Liberty Hill backs off unpopular annexation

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Surprising one of the biggest crowds ever at city hall, the Liberty Hill City Council Monday night voted unanimously to drop its proposed annexation of more than 100 properties.

“I was hugging people and cheering and looking for somebody to high five,” said Lori Gallagher, who organized opposition in the weeks before the vote. “I give this council credit for understanding that most all Texans are for voluntary annexation, not forced annexation.”

The council took comments from many of the roughly 150 people in attendance, all of them opposed to the city using a loophole in a new state law to extend their city limits without putting it to a vote of those to be annexed. Speakers were asked to leave when they were done, to make room for more speakers in a chamber that seats 49 people.

After two hours of testimony, the council retired to executive session, returned, and, without discussion, voted to work only with property owners who want to be annexed. Any future annexation would be put to a vote of the residents involved, consistent with a state law that went into effect May 24.

“I applaud the city council for doing this the way they did,” said Wesley Sandlin, who spoke in opposition Monday night. “They had the law on their side. They could have run over the top of everybody with this. The mood changed with this vote. We can work with the city council on this.”

City Administrator Greg Boatright told The Texas Monitor Tuesday the council’s decision came after listening carefully to what residents outside the city limits had to say.

“Last night, council ultimately voted to discontinue the annexation proceedings as the best decision for the community right now,” Boatright said.  “We look forward to continuing the conversation with these property owners to potentially revisit an annexation in the future.”

Liberty Hill, a town northwest of Austin, is one of at least three municipalities in Texas identified by The Texas Monitor that began forced annexation proceedings just before May 14, when the Legislature approved a new law that banned annexations without a public vote.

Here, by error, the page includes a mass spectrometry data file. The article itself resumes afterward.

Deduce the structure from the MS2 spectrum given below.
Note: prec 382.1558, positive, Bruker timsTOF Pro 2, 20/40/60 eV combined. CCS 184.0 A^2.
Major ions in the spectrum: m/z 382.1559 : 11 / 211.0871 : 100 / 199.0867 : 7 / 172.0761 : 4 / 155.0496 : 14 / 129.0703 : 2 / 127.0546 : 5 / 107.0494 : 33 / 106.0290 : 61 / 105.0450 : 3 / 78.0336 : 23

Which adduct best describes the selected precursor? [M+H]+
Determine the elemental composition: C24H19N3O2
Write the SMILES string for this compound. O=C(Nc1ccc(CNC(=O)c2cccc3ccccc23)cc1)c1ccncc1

Councils in the East Texas cities of Huntsville and Lufkin are expected to consider forced annexations sometime in August. Last week, opponents in Lufkin packed city hall to object to the annexation of more than 7,000 mostly undeveloped acres along the area’s major highways and Huntsville State Park, according to a Rockwall County Herald-Banner story.   

Many of those who spoke objected to the annexation because the city still has not provided sewer and water services to some residents brought into the city as far back as the 1980s, the story said.

Lufkin annexed tracts of land 10 years ago and has yet to provide sewer service to residents there.

Using a calculation allowed under state law, Liberty Hill had the option to annex 864 acres of a total of 1,200 acres included in its original proposal. Last week, City Administrator Greg Boatright told The Texas Monitor the council was aware of the new annexation law but that the city was following through on plans that were begun right after the last annexation in 2015.

Gallagher said her group Liberty Hill ETJ [extraterritorial jurisdiction] Annexation has no intention of disbanding. “We are absolutely unified in not wanting to be annexed.”

But Gallagher and Sandlin concede that Liberty Hill is growing and that annexation is inevitable, particularly north of State Highway 29 west of the city, where Sandlin and about eight other homeowners live.

Sandlin said, “I’ve gone from, ‘Annex me over my dead body’ to, realistically, ‘My property is going to be annexed someday.’ The key to a successful annexation is a good service plan.”

Most important for now was the council putting future annexation in the hands of the people affected, said Steve Wilson, one of the residents targeted by the Liberty Hill plan.

“We feel Gov. Abbott and the legislature made it clear that the State of Texas wouldn’t stand for involuntary annexation,” Wilson said. “Let the public have a say in their future and how their homesteads are used for their enjoyment.”

Mark Lisheron can be reached at [email protected].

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